Oral Drugs for Mild/Moderate Hypertension
There is no clear consensus on the management of mild to moderate hypertension in pregnancy to optimise pregnancy outcomes. Nevertheless, national hypertension societies of the US, Canada and Australasia all list methyldopa, labetalol and long-acting nifedipine as acceptable oral antihypertensive agents if drug therapy is required in pregnant women with mild to moderate hypertension.[4,5,6] Some of the most commonly used antihypertensive medications in pregnancy and suggested dosage regimens are provided in table 2 .
Methyldopa is a drug of first choice for control of mild to moderate hypertension in pregnancy and is the most widely prescribed antihypertensive for this indication in several countries, including the US and the UK.[1,2] The wide use of this drug in pregnancy reflects the fact that it has the best documented maternal and fetal safety record, including favourable long term (4.5 to 7.5 year) paediatric follow-up data. During long term use in pregnancy, methyldopa does not alter maternal cardiac output or blood flow to the uterus or kidneys,[1,2] and for all these reasons is generally considered the agent of choice for chronic blood pressure control in pregnancy.
The combined and ß-adrenoceptor blocker labetalol is a peripheral vasodilator which has been shown to be effective in pre-eclamptic and non-proteinuric hypertension in pregnancy. Available data suggest that the antihypertensive effect is not associated with compromised renal or uterine blood flow. In a randomised comparative trial of 263 pregnant women with mild to moderate hypertension, treatment with either labetalol or methyldopa achieved significantly lower maternal blood pressures throughout gestation compared with no medication, and there were no differences among the 3 groups with respect to various clinical outcomes (e.g. gestational age at delivery, birthweight, fetal growth retardation). However, because the safety record of labetalol in pregnancy is not as well established as that of methyldopa, labetalol should probably be considered a second-line agent for pregnant women with chronic hypertension requiring long term drug therapy.
While earlier studies suggested that administration of ß-blockers (particularly those without intrinsic sympathomimetic activity) during pregnancy might increase the chance of intrauterine growth retardation, recent studies have been more reassuring on this point. Nevertheless, the available data are insufficient to rule out unrecognised adverse effects of early and prolonged use of ß-blockers in pregnancy. When used for short periods (<6 weeks) during the third trimester, ß-blockers are effective and well tolerated provided there are no signs of intrauterine growth impairment.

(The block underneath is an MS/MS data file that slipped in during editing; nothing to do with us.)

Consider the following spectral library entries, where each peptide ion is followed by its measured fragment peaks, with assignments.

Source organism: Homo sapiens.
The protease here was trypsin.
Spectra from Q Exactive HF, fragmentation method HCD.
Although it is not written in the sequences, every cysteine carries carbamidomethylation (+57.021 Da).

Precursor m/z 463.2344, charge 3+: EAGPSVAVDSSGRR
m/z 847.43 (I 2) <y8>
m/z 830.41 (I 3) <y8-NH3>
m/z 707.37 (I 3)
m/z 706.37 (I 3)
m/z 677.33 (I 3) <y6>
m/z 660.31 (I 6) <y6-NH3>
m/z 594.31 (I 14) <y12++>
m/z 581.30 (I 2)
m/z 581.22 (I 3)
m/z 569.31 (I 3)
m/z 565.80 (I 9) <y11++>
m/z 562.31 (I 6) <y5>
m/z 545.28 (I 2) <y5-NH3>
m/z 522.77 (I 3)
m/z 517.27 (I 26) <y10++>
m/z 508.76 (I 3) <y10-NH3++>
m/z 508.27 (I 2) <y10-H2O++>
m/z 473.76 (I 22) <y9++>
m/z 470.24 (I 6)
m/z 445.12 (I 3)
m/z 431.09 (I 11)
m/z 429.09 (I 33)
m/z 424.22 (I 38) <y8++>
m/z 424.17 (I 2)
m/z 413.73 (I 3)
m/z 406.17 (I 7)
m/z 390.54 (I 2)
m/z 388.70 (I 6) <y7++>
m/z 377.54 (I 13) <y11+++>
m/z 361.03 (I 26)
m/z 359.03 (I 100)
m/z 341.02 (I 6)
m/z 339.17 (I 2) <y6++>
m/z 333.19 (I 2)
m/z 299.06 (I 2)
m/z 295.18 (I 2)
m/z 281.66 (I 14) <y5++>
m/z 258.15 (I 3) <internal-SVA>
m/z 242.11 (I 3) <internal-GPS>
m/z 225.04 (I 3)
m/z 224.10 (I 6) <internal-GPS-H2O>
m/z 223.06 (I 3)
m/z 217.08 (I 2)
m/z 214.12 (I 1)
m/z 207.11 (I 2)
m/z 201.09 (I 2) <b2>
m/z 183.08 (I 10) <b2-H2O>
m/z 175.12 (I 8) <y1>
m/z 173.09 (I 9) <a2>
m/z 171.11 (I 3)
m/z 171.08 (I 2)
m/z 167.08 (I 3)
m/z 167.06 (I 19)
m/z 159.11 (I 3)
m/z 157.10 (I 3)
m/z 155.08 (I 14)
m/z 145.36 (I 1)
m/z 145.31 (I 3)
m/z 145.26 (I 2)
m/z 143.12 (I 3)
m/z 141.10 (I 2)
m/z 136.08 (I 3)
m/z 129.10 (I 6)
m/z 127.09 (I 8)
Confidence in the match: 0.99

Use of the cardioselective ß-blocker atenolol early in pregnancy in women with chronic hypertension has been shown to result in significantly lower birthweights compared with placebo and other antihypertensive agents.[9,10] The results of these and other studies indicate that treatment with atenolol is associated with fetal growth impairment and that this effect is related to duration of therapy.[9,10,11] Thus, atenolol should be avoided in early pregnancy and used only with caution in later pregnancy; some advise avoidance of atenolol altogether in pregnancy.
When administered in late pregnancy, oral calcium antagonists have been shown to reduce maternal blood pressure in pregnant women with mild to moderate hypertension, including those with pre-eclampsia, without apparent adverse fetal or perinatal effects.[1,2] However, little is known about the effects of long term administration of these drugs in pregnant women, particularly in the first trimester. Among the calcium antagonists, nifedipine has been the best studied in pregnancy and the drug has been used extensively in later pregnancy.[1,2]
Oral hydralazine, a direct vasodilator, is effective as monotherapy or as add-on therapy to methyldopa in the long term management of chronic hypertension in pregnancy. Hydralazine appears to be reasonably safe for the fetus although a few cases of fetal thrombocytopenia have been reported. In general, effective long term antihypertensive therapy with hydralazine (e.g. for chronic hypertension in pregnancy) often requires combination therapy (typically with a sympatholytic agent such as methyldopa or a ß-blocker) and such combinations also help attenuate reflex sympathetic activation associated with hydralazine.
Administration of ACE inhibitors during the second and third trimesters can result in a number of fetal adverse effects, including growth retardation, renal failure, persistent patent ductus arteriosus, respiratory distress syndrome, fetal hypotensive syndrome, and prepartum death. Although the magnitude of the risk is unknown, these agents are contraindicated in at least the second and third trimesters.[1,2] Furthermore, while ACE inhibitors may be safe in early pregnancy, women taking these agents should be warned about the possible risks of this class of drugs in pregnancy and advised to discontinue ACE inhibitor therapy before or when they become pregnant. Since the teratogenic risk of ACE inhibitors is thought to be related to a direct pharmacological effect of the drugs on fetal physiology, angiotensin II receptor antagonists are also not recommended in pregnancy.[1,2]
While diuretics have been reported to prevent pre-eclampsia by reducing blood pressure, they are rarely prescribed as antihypertensive agents during pregnancy because they reduce maternal plasma volume and can cause electrolyte disturbances.
© 2001 Adis Data Information BV
Cite this: Consider Both the Unborn Child and the Mother When Treating Hypertension in Pregnancy - Medscape - Sep 10, 2001.